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Serving turkey for Thanksgiving? Chef Marcus Samuelsson says to add side dishes as 'diverse as the country we live in.'

Chef Marcus Samuelsson says he didn't celebrate Thanksgiving until he moved to the U.S. in his 20s. (Photo: Getty; designed by Areta Gjicali)
Chef Marcus Samuelsson says he didn't celebrate Thanksgiving until he moved to the U.S. in his 20s. (Photo: Getty; designed by Areta Gjicali)

Because food connects us all, Yahoo Life is serving up a heaping plateful of table talk with people who are passionate about what's on their menu in Deglazed, a series about food.

Celebrity chef Marcus Samuelsson was born in Ethiopia and grew up in Sweden, so Thanksgiving is his "adopted holiday," having come to the U.S. as a young chef in his 20s. Now, he loves the traditional meal, seeing it as an opportunity to make it the "most inclusive" meal of the holiday season by melding cooking traditions from all over the globe.

"This might be the first Thanksgiving a lot of families are able to sit down together in a few years, so it's really special," he says of this year's Turkey Day. "We are a nation of immigrants, and it's in the side dishes that we can really showcase the foods and ingredients of other cultures as we celebrate all that we are blessed with."

Samuelsson remembers one of his first Thanksgivings in the U.S. being a "Friendsgiving" celebration with new connections made in his first few months in New York. He hosted friends from Spain, Mexico, the Netherlands and other countries. What they brought to the table — quite literally — weren't traditional Thanksgiving side dishes like green bean casserole and candied yams, but it was all delicious and said something about their background. "Thanksgiving is a time to celebrate new family and new friends, no matter where they come from," Samuelsson tells Yahoo Life.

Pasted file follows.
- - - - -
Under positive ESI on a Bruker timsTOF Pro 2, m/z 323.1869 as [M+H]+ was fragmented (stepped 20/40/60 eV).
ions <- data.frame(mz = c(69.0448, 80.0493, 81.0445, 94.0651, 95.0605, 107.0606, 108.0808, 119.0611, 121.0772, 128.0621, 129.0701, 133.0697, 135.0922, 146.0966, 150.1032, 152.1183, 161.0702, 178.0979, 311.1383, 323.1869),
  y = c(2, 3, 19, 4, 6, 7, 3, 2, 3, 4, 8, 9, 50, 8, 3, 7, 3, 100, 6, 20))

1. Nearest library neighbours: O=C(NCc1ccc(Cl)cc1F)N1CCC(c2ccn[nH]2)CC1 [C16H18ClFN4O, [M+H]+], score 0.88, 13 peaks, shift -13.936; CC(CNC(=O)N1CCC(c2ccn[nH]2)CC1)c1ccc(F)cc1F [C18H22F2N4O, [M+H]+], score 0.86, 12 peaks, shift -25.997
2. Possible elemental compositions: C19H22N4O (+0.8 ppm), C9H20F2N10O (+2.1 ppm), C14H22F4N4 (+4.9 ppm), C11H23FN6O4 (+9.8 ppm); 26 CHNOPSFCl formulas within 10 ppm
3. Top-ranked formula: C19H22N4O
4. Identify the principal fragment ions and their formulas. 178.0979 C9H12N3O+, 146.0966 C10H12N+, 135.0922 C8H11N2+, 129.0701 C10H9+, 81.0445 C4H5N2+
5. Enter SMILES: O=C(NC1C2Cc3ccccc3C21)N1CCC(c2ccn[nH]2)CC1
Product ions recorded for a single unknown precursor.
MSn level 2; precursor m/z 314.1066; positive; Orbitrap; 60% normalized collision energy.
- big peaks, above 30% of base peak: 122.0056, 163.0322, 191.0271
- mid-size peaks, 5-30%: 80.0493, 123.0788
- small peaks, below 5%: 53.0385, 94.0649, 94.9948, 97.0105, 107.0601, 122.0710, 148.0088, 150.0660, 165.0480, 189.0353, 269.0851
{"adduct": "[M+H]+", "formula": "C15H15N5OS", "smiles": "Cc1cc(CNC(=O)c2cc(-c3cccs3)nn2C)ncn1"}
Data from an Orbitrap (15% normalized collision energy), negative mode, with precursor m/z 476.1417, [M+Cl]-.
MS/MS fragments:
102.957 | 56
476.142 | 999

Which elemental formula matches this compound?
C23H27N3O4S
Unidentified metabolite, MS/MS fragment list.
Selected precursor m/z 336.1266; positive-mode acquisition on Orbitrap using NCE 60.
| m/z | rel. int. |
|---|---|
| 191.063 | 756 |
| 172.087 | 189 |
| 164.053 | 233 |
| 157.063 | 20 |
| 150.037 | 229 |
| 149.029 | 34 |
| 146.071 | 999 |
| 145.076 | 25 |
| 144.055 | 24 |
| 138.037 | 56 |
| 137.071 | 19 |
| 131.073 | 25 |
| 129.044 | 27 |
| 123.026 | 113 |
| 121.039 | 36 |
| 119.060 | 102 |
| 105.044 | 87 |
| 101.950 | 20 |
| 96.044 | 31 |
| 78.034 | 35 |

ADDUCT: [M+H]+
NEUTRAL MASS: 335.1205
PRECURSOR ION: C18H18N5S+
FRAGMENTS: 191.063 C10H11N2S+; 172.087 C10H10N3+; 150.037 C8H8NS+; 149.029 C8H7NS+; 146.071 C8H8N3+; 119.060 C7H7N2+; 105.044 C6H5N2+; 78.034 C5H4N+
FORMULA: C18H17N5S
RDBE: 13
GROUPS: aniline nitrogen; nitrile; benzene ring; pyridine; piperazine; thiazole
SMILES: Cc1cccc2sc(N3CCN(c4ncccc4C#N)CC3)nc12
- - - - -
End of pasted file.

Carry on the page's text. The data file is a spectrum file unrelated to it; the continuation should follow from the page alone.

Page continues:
A judge on Food Network's Chopped for years, Samuelsson says if he was asked to create a Thanksgiving dish for a cooking competition, he'd start with leg and thigh meat from the turkey (the best part, he says), and include sides like Brussels sprouts with berbere spices and Ethiopian honey with a sweet potato puree and gravy.

For his own Thanksgiving, Samuelsson will be at the stove, per usual, but he won't be the only one. "My son is 6 and a half," he says. "So he's always involved in what we're doing, whether that's stirring or stirring up trouble."

"My wife cooks traditional Ethiopian food," he adds, "so that will be at our table as well. We always have friends over, so there's usually more than a dozen people over to celebrate. Coming together and celebrating each other is really important to us."

Samuelsson recently partnered with Ritz Crackers to contribute to a limited-edition cookbook with cultural recipes that make for a great Friendsgiving spread. "The Ritz Cracker is something so uniquely American," says Samuelsson. "It's also a great vehicle for those easy appetizers that are just full of flavor."

Samuelsson also created a limited-edition Friendsgiving dinner kit which includes a recipe he contributed to the Ritz cookbook: Chicken Meatballs and Berbere Honey Brussels with Ritz Cracker Crumble.

The limited-edition cookbook Taste of Welcome: A Celebration of Food and Culture features immigrant families and their stories and recipes for celebrating the season. It spotlights a diverse range of essential family holiday recipes, including snacks, main dishes, sides and desserts. Samuelsson recently hosted a Friendsgiving feast for 10 lucky winners at his new Swedish-Ethiopian fusion restaurant, Hav and Mar, in the Chelsea neighborhood of New York City.

But what goes in to hosting the perfect Friendsgiving? Samuelsson says "the perfect playlist is key." He suggests a diverse, eclectic mix so when everyone comes in the door "the vibes are up." He also suggests starting with a traditional Swedish mulled wine called glogg, served warm with spices like cinnamon and nutmeg.